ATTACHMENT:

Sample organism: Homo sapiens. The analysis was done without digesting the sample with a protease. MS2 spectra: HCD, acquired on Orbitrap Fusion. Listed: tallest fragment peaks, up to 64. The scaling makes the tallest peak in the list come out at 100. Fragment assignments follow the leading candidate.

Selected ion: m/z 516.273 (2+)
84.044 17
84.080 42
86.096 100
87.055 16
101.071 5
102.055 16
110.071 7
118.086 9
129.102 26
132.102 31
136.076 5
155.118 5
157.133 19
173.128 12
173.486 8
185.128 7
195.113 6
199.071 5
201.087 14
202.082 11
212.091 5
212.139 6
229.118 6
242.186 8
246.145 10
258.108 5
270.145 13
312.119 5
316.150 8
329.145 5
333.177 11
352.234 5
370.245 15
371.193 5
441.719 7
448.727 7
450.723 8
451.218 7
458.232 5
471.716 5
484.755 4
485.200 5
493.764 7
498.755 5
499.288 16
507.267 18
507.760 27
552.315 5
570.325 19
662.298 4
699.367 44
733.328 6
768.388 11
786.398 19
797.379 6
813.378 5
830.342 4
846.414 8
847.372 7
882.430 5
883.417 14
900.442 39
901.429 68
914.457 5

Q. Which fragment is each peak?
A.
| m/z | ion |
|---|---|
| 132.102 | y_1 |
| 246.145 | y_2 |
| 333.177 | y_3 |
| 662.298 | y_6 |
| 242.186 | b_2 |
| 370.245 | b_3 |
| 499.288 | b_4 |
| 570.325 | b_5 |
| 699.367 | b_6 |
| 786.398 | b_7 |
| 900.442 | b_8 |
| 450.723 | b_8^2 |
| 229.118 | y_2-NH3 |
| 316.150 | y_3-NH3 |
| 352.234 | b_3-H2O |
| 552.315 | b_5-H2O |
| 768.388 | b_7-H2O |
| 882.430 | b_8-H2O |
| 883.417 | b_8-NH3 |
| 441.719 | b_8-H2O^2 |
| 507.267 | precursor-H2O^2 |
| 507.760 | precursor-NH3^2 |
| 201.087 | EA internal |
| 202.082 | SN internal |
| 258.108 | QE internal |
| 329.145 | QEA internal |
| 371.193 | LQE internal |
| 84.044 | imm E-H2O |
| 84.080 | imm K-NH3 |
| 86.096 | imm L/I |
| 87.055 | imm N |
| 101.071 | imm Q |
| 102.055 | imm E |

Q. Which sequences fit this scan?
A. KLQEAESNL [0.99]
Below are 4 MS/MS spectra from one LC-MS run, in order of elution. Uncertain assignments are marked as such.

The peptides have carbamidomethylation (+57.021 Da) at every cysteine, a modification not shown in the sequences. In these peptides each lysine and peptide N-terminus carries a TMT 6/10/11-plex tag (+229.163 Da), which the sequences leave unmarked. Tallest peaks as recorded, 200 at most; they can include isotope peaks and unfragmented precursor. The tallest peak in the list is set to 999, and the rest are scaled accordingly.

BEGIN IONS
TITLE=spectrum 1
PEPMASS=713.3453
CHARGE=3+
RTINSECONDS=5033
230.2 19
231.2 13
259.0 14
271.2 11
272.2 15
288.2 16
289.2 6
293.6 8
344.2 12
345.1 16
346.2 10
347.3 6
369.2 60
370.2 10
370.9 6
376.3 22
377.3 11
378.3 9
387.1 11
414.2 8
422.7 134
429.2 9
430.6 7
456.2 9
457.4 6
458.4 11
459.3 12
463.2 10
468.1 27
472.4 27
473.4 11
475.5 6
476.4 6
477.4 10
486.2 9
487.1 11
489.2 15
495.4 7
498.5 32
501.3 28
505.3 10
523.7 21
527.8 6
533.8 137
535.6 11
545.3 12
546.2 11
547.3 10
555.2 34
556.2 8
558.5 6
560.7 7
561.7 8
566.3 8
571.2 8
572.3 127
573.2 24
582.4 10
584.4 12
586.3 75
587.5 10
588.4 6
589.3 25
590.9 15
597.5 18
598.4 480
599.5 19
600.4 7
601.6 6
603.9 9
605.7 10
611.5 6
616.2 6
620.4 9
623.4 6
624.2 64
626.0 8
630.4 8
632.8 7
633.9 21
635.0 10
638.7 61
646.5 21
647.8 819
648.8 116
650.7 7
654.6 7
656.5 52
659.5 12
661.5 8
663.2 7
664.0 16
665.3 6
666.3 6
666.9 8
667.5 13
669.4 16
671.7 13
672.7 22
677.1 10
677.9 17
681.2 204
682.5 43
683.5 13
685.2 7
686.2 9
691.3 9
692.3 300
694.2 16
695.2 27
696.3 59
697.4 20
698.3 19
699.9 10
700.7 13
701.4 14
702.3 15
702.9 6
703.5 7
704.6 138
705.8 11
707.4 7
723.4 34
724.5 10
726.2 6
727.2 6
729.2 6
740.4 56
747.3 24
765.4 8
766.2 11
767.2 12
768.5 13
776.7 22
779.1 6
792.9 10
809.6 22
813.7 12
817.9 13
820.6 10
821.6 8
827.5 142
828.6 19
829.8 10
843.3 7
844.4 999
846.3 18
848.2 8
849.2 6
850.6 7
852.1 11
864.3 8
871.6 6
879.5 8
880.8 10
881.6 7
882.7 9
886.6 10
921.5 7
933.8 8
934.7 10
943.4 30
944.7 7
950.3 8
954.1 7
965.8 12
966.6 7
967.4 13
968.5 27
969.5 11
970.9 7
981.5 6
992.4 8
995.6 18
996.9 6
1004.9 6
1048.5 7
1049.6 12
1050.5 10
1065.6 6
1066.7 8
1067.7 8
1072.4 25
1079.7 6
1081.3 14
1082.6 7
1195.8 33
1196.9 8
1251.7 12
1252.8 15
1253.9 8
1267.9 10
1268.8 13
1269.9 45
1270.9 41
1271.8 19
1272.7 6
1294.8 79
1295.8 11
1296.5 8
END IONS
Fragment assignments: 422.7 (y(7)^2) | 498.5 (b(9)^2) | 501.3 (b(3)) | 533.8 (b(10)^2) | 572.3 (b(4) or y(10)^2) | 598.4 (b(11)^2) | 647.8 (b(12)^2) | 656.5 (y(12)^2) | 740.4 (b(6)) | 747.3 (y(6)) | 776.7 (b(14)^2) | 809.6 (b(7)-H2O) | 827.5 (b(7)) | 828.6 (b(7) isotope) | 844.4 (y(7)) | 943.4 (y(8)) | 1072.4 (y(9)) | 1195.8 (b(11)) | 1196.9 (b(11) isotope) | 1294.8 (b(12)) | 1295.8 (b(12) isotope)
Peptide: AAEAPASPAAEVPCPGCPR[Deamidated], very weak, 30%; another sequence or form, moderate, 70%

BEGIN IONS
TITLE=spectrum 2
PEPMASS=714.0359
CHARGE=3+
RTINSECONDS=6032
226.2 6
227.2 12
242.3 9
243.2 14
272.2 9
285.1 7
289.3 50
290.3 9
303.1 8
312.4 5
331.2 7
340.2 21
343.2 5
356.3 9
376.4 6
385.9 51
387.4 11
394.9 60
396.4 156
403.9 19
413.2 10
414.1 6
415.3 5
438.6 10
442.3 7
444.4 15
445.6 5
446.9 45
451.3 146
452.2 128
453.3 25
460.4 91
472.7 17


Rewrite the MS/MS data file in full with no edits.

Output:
Sample organism: Homo sapiens. The analysis was done without digesting the sample with a protease. MS2 spectra: HCD, acquired on Orbitrap Fusion. Listed: tallest fragment peaks, up to 64. The scaling makes the tallest peak in the list come out at 100. Fragment assignments follow the leading candidate.

Selected ion: m/z 516.273 (2+)
84.044 17
84.080 42
86.096 100
87.055 16
101.071 5
102.055 16
110.071 7
118.086 9
129.102 26
132.102 31
136.076 5
155.118 5
157.133 19
173.128 12
173.486 8
185.128 7
195.113 6
199.071 5
201.087 14
202.082 11
212.091 5
212.139 6
229.118 6
242.186 8
246.145 10
258.108 5
270.145 13
312.119 5
316.150 8
329.145 5
333.177 11
352.234 5
370.245 15
371.193 5
441.719 7
448.727 7
450.723 8
451.218 7
458.232 5
471.716 5
484.755 4
485.200 5
493.764 7
498.755 5
499.288 16
507.267 18
507.760 27
552.315 5
570.325 19
662.298 4
699.367 44
733.328 6
768.388 11
786.398 19
797.379 6
813.378 5
830.342 4
846.414 8
847.372 7
882.430 5
883.417 14
900.442 39
901.429 68
914.457 5

Q. Which fragment is each peak?
A.
| m/z | ion |
|---|---|
| 132.102 | y_1 |
| 246.145 | y_2 |
| 333.177 | y_3 |
| 662.298 | y_6 |
| 242.186 | b_2 |
| 370.245 | b_3 |
| 499.288 | b_4 |
| 570.325 | b_5 |
| 699.367 | b_6 |
| 786.398 | b_7 |
| 900.442 | b_8 |
| 450.723 | b_8^2 |
| 229.118 | y_2-NH3 |
| 316.150 | y_3-NH3 |
| 352.234 | b_3-H2O |
| 552.315 | b_5-H2O |
| 768.388 | b_7-H2O |
| 882.430 | b_8-H2O |
| 883.417 | b_8-NH3 |
| 441.719 | b_8-H2O^2 |
| 507.267 | precursor-H2O^2 |
| 507.760 | precursor-NH3^2 |
| 201.087 | EA internal |
| 202.082 | SN internal |
| 258.108 | QE internal |
| 329.145 | QEA internal |
| 371.193 | LQE internal |
| 84.044 | imm E-H2O |
| 84.080 | imm K-NH3 |
| 86.096 | imm L/I |
| 87.055 | imm N |
| 101.071 | imm Q |
| 102.055 | imm E |

Q. Which sequences fit this scan?
A. KLQEAESNL [0.99]
Below are 4 MS/MS spectra from one LC-MS run, in order of elution. Uncertain assignments are marked as such.

The peptides have carbamidomethylation (+57.021 Da) at every cysteine, a modification not shown in the sequences. In these peptides each lysine and peptide N-terminus carries a TMT 6/10/11-plex tag (+229.163 Da), which the sequences leave unmarked. Tallest peaks as recorded, 200 at most; they can include isotope peaks and unfragmented precursor. The tallest peak in the list is set to 999, and the rest are scaled accordingly.

BEGIN IONS
TITLE=spectrum 1
PEPMASS=713.3453
CHARGE=3+
RTINSECONDS=5033
230.2 19
231.2 13
259.0 14
271.2 11
272.2 15
288.2 16
289.2 6
293.6 8
344.2 12
345.1 16
346.2 10
347.3 6
369.2 60
370.2 10
370.9 6
376.3 22
377.3 11
378.3 9
387.1 11
414.2 8
422.7 134
429.2 9
430.6 7
456.2 9
457.4 6
458.4 11
459.3 12
463.2 10
468.1 27
472.4 27
473.4 11
475.5 6
476.4 6
477.4 10
486.2 9
487.1 11
489.2 15
495.4 7
498.5 32
501.3 28
505.3 10
523.7 21
527.8 6
533.8 137
535.6 11
545.3 12
546.2 11
547.3 10
555.2 34
556.2 8
558.5 6
560.7 7
561.7 8
566.3 8
571.2 8
572.3 127
573.2 24
582.4 10
584.4 12
586.3 75
587.5 10
588.4 6
589.3 25
590.9 15
597.5 18
598.4 480
599.5 19
600.4 7
601.6 6
603.9 9
605.7 10
611.5 6
616.2 6
620.4 9
623.4 6
624.2 64
626.0 8
630.4 8
632.8 7
633.9 21
635.0 10
638.7 61
646.5 21
647.8 819
648.8 116
650.7 7
654.6 7
656.5 52
659.5 12
661.5 8
663.2 7
664.0 16
665.3 6
666.3 6
666.9 8
667.5 13
669.4 16
671.7 13
672.7 22
677.1 10
677.9 17
681.2 204
682.5 43
683.5 13
685.2 7
686.2 9
691.3 9
692.3 300
694.2 16
695.2 27
696.3 59
697.4 20
698.3 19
699.9 10
700.7 13
701.4 14
702.3 15
702.9 6
703.5 7
704.6 138
705.8 11
707.4 7
723.4 34
724.5 10
726.2 6
727.2 6
729.2 6
740.4 56
747.3 24
765.4 8
766.2 11
767.2 12
768.5 13
776.7 22
779.1 6
792.9 10
809.6 22
813.7 12
817.9 13
820.6 10
821.6 8
827.5 142
828.6 19
829.8 10
843.3 7
844.4 999
846.3 18
848.2 8
849.2 6
850.6 7
852.1 11
864.3 8
871.6 6
879.5 8
880.8 10
881.6 7
882.7 9
886.6 10
921.5 7
933.8 8
934.7 10
943.4 30
944.7 7
950.3 8
954.1 7
965.8 12
966.6 7
967.4 13
968.5 27
969.5 11
970.9 7
981.5 6
992.4 8
995.6 18
996.9 6
1004.9 6
1048.5 7
1049.6 12
1050.5 10
1065.6 6
1066.7 8
1067.7 8
1072.4 25
1079.7 6
1081.3 14
1082.6 7
1195.8 33
1196.9 8
1251.7 12
1252.8 15
1253.9 8
1267.9 10
1268.8 13
1269.9 45
1270.9 41
1271.8 19
1272.7 6
1294.8 79
1295.8 11
1296.5 8
END IONS
Fragment assignments: 422.7 (y(7)^2) | 498.5 (b(9)^2) | 501.3 (b(3)) | 533.8 (b(10)^2) | 572.3 (b(4) or y(10)^2) | 598.4 (b(11)^2) | 647.8 (b(12)^2) | 656.5 (y(12)^2) | 740.4 (b(6)) | 747.3 (y(6)) | 776.7 (b(14)^2) | 809.6 (b(7)-H2O) | 827.5 (b(7)) | 828.6 (b(7) isotope) | 844.4 (y(7)) | 943.4 (y(8)) | 1072.4 (y(9)) | 1195.8 (b(11)) | 1196.9 (b(11) isotope) | 1294.8 (b(12)) | 1295.8 (b(12) isotope)
Peptide: AAEAPASPAAEVPCPGCPR[Deamidated], very weak, 30%; another sequence or form, moderate, 70%

BEGIN IONS
TITLE=spectrum 2
PEPMASS=714.0359
CHARGE=3+
RTINSECONDS=6032
226.2 6
227.2 12
242.3 9
243.2 14
272.2 9
285.1 7
289.3 50
290.3 9
303.1 8
312.4 5
331.2 7
340.2 21
343.2 5
356.3 9
376.4 6
385.9 51
387.4 11
394.9 60
396.4 156
403.9 19
413.2 10
414.1 6
415.3 5
438.6 10
442.3 7
444.4 15
445.6 5
446.9 45
451.3 146
452.2 128
453.3 25
460.4 91
472.7 17